|Posted on April 9, 2017 at 8:45 PM|
WHAT IS OCCUPATIONAL THERAPY? Many people are unsure of the exact definition of occupational therapy and are even more uncertain of how they could benefit from it. Simply put, occupational therapy helps people to get back to their jobs (or occupations) of life. Occupational therapists can work with people of all ages, but a pediatric occupational therapist helps children develop the skills that they need to grow into functional, independent adults. This can get confusing to understand because occupational therapy can look different for different people, depending on their phase of life, and the specific challenges they are having.
Here are examples of jobs, or skills, that occupational therapy can help with across the ages:
INFANTS: An infant's job is to eat, move according to developmental milestones such as lifting the head, rolling, sitting, crawling, reaching for objects, acknowledging their parents, etc.
TODDLERS: A toddler's job is to start exploring their world by playing, developing fine motor coordination, gross motor coordination, acknowledging and communicating with others, feeding themselves, potty training, developing imagination, etc.
PRESCHOOLERS AND KINDERGARTENERS: This age group starts to develop prewriting and writing skills. They are also able to engage in imaginative play, and they are beginning to be able to play in a group and share with others. They are expected to stay calm when things don't go as planned and focus for a brief period on adult directed activities. They are expected to follow directions, sit still for short periods of time, etc.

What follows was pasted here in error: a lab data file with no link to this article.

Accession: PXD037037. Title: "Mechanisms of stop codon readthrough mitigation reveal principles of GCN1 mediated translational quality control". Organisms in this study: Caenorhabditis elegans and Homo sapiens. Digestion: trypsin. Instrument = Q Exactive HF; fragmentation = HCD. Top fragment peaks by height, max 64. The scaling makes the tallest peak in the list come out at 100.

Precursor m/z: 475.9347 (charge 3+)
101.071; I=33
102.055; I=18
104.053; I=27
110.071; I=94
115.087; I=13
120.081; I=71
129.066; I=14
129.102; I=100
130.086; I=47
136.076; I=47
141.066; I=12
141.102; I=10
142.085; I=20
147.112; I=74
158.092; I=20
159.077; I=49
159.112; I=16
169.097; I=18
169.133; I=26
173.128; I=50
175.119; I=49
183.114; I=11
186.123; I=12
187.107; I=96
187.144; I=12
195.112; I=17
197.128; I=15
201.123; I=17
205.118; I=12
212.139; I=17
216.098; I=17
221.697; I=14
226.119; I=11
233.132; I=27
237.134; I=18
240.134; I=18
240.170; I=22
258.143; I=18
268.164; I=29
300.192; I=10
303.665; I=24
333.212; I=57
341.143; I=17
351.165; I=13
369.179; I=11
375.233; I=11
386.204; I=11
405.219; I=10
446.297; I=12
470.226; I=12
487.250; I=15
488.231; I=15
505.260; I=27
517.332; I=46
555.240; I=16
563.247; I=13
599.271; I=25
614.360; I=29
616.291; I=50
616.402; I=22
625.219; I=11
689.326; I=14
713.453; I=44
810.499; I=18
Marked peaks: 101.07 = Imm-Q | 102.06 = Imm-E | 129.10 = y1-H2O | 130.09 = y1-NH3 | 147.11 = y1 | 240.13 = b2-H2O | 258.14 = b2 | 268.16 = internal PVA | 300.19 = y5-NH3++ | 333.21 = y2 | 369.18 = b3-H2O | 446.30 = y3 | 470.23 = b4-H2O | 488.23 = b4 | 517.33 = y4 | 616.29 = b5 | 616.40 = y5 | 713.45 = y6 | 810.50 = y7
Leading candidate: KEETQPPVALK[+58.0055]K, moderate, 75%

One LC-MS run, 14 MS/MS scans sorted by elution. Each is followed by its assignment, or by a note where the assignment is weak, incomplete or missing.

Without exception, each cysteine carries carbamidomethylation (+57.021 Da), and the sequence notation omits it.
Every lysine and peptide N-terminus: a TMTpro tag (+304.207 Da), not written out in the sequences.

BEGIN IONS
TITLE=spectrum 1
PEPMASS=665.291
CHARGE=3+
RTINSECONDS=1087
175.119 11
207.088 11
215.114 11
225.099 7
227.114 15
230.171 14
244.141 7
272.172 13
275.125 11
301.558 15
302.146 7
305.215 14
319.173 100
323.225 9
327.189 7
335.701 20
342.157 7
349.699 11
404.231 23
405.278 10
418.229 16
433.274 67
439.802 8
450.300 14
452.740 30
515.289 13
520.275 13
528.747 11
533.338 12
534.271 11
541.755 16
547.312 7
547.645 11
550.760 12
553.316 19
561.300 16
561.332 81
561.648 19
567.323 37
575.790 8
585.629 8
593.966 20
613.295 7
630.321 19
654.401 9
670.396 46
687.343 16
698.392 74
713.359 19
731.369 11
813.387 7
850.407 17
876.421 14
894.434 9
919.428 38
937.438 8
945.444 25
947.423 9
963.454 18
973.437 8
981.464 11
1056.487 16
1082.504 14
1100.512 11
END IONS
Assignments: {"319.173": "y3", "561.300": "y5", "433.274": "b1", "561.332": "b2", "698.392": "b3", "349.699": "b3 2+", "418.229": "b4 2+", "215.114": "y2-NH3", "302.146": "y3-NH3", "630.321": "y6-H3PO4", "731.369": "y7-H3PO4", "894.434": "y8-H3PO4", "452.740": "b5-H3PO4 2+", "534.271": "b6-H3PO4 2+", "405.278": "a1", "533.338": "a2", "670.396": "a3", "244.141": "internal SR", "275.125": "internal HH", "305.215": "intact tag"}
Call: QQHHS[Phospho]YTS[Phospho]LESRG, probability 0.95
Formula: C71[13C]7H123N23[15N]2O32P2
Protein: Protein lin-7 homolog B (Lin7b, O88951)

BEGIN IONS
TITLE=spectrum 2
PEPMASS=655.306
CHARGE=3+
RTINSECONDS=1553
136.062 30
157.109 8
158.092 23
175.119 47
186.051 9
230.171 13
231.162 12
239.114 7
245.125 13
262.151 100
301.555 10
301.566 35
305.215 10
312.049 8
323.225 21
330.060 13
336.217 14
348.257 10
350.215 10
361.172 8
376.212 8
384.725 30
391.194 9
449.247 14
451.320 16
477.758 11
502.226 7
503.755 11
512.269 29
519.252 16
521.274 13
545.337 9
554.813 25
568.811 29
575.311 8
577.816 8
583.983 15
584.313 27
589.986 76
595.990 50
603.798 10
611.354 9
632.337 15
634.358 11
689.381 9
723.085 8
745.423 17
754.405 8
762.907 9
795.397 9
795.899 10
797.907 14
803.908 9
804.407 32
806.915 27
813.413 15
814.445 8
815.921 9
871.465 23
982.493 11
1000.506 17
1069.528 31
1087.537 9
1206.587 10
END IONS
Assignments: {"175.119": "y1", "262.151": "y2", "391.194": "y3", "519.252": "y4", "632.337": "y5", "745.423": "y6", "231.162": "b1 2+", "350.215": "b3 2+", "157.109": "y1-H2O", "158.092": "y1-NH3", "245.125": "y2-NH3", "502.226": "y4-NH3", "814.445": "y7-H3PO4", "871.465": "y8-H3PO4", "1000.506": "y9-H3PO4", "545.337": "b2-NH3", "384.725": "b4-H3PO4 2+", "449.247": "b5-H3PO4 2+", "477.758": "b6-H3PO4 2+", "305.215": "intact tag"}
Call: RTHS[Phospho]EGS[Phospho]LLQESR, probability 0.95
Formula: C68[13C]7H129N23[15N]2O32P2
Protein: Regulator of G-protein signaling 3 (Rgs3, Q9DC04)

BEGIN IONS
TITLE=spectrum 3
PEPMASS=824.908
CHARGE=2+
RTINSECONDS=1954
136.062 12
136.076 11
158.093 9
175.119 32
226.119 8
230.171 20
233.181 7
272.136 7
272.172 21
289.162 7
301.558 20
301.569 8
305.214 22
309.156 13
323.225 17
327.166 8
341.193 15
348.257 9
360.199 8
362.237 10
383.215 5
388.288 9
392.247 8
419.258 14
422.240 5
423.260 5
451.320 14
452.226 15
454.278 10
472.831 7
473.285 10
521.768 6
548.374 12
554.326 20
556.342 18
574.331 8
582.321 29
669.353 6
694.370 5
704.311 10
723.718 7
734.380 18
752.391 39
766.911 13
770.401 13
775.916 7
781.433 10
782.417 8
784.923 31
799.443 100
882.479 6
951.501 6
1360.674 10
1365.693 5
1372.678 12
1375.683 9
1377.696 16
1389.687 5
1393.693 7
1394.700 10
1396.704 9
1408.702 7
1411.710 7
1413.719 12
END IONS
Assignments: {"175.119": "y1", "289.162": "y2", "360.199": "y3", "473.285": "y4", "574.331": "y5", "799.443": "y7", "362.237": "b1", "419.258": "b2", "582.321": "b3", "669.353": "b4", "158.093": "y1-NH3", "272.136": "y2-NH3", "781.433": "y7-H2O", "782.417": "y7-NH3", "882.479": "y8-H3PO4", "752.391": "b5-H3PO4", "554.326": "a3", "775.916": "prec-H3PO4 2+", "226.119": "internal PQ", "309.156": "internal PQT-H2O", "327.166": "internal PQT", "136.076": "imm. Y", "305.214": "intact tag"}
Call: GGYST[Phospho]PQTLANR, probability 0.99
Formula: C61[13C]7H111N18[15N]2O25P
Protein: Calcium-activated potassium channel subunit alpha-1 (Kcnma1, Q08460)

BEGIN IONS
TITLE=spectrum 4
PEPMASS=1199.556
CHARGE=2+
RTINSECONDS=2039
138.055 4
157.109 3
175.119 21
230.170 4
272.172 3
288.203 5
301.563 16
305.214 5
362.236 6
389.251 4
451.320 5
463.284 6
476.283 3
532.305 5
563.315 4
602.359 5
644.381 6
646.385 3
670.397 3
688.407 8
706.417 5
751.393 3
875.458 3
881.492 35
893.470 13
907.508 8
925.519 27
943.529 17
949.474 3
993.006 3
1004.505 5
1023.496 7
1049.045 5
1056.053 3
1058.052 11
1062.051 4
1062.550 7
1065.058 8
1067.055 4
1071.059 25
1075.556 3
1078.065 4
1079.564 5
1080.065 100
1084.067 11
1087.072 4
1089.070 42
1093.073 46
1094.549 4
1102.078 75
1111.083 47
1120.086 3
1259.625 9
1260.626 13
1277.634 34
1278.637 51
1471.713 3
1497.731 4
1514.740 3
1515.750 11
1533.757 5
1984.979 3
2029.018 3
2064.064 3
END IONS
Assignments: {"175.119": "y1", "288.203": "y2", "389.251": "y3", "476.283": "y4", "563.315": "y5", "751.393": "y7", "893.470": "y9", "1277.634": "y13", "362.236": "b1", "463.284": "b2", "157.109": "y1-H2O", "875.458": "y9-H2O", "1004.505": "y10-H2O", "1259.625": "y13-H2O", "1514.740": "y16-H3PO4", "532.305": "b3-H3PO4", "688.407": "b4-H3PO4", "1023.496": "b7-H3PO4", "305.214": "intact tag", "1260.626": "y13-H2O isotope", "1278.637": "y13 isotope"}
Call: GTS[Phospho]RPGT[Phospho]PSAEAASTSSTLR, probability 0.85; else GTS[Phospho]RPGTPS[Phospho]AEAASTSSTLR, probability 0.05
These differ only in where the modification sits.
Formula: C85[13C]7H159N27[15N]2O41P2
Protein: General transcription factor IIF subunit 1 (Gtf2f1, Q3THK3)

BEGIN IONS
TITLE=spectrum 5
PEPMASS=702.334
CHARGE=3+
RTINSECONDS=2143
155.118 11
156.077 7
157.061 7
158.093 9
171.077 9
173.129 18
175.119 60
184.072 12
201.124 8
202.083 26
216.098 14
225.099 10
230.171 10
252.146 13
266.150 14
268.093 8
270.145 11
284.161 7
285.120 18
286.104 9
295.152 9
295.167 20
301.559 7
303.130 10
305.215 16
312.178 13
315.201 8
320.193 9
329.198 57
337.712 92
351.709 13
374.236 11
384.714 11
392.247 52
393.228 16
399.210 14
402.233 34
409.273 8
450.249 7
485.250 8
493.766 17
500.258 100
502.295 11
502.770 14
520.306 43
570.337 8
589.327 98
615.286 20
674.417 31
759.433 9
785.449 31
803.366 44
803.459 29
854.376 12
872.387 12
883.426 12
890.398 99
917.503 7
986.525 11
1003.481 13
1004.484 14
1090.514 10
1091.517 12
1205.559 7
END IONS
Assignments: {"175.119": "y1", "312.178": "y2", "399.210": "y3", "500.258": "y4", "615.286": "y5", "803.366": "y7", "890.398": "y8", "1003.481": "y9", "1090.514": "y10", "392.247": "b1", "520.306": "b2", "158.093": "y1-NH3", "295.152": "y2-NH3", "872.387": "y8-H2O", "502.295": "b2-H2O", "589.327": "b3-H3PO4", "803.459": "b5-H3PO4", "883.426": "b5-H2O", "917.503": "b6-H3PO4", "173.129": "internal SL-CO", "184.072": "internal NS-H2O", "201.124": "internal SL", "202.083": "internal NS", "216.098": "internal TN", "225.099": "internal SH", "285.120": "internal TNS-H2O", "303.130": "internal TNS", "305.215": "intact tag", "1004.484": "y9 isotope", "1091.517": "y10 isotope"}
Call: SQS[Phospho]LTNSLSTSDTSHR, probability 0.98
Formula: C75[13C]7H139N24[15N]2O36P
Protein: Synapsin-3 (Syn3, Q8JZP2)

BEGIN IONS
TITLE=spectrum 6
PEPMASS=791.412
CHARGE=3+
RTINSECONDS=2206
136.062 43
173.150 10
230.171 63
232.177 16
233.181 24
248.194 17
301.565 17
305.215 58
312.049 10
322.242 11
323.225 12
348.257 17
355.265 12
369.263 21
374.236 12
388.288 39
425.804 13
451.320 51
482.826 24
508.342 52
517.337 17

ELEMENTARY SCHOOL YEARS: A child's job during this time can include developing proficient writing skills for school, staying calm throughout the day, and staying focused and able to listen and follow directions. Reading and reading comprehension skills are expected to develop during this time. Children are expected to get along with their peers, stay in a line and use appropriate behavior at school. Another job of children this age is to be able to use their social knowledge to be able to make and keep friends. They are expected to know how to tie their shoes and manipulate fasteners on their clothing independently.
MIDDLE SCHOOL YEARS: A child's job during the middle school years may include being social with their friends and being able to get along with a wide variety of people with different personalities. They are expected to have proficient reading and reading comprehension skills, and handwriting skills. Children are expected to stay calm and focused throughout the school day and follow multiple adult directed tasks. Children may or may not participate in extracurricular activities such as music or sports.
HIGH SCHOOL YEARS: A child's job at this age is to be responsible and independent and to remember to do their homework assignments and study without prompting from adults. Writing skills must be satisfactory. Children are expected to stay calm and able to focus throughout the school day. Social skills are needed to participate in extracurricular activities. Children must be able to get along and work in groups with other students who may have differences of opinions. Children in high school are expected to be able to successfully deal with the stress of school, peer pressure, jobs, etc.
IF YOUR CHILD IS HAVING DIFFICULTY WITH ANY OF THESE JOBS, OR SKILLS, AN OCCUPATIONAL THERAPIST MAY BE ABLE TO HELP.